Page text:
are you saved?
"Someone asked Him, 'Lord, are they few in number who are to be saved?' " —Luke 13:23
The above question to Jesus is slanted by the use of the word "few." Today the question would be re-slanted: "Lord, isn't almost everyone going to heaven?" Jesus answered the original question not by saying that only a few people will be saved, but He certainly gives us no reason to presume that almost everyone will be saved. Jesus "replied, 'Try to come in through the narrow door. Many, I tell you, will try to enter and be unable' " (Lk 13:24). This seems to imply that many people are in hell.
However, Jesus wills everyone "to be saved and come to know the truth" (1 Tm 2:4). Jesus' saving death was not in vain. Jesus has changed and will change the hardest hearts. Because of His grace, love, and mercy, we can have a "blessed assurance" of our salvation despite our resistance to repentance and conversion. Nonetheless, there is no such thing as "blessed presumption."
We can "be in that number" of heavenly saints by living our Baptisms. This means we reject Satan completely and love the Father, the Son, and the Holy Spirit with all our hearts, all our souls, all our minds, and all our strength (Lk 10:27). Right now, accept Jesus as Lord, Savior, and God on His terms. Give yourself totally to the Lord. Be saved.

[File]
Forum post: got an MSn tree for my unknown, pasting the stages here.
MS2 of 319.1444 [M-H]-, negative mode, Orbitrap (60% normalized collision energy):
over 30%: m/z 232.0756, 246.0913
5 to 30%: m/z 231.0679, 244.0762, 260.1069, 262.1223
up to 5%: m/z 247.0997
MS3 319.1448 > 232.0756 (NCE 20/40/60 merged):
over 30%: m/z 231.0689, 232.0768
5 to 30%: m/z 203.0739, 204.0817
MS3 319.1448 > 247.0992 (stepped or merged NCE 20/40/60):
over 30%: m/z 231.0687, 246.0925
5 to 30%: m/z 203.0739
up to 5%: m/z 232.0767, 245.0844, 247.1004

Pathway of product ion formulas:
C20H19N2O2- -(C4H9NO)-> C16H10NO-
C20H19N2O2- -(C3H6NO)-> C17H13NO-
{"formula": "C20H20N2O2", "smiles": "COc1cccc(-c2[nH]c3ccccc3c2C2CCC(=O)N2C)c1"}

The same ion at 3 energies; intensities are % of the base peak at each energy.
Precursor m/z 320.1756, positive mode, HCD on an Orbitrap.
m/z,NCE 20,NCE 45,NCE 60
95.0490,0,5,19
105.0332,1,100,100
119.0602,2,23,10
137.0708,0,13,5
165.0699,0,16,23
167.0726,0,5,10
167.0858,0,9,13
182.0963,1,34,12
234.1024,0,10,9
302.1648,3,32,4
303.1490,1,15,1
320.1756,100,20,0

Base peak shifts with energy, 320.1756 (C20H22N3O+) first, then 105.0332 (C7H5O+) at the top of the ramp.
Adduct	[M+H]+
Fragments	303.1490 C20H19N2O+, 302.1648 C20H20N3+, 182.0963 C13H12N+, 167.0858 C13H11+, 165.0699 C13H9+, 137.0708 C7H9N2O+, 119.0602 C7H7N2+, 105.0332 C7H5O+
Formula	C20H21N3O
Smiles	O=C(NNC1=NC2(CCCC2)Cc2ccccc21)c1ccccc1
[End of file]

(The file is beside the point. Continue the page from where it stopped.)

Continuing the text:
Prayer: Father, I confess with my mouth that Jesus is Lord and believe in my heart that You raised Him from the dead (Rm 10:9).
Promise: "We know that God makes all things work together for the good of those who love Him and have been called according to His decree." Rm 8:28
Praise: Mary Beth said some words of encouragement to a friend and found out, years later, that what she had said turned her friend's life around.
Reference: (For a related teaching on Am I Going to Heaven?, order, listen to, or download our CD 54-3 or DVD 54 on our website.)
Rescript: †Most Reverend Joseph R. Binzer, Auxiliary Bishop, Vicar General of the Archdiocese of Cincinnati, March 11, 2019
The Nihil Obstat ("Permission to Publish") is a declaration that a book or pamphlet is considered to be free of doctrinal or moral error. It is not implied that those who have granted the Nihil Obstat agree with the contents, opinions, or statements expressed.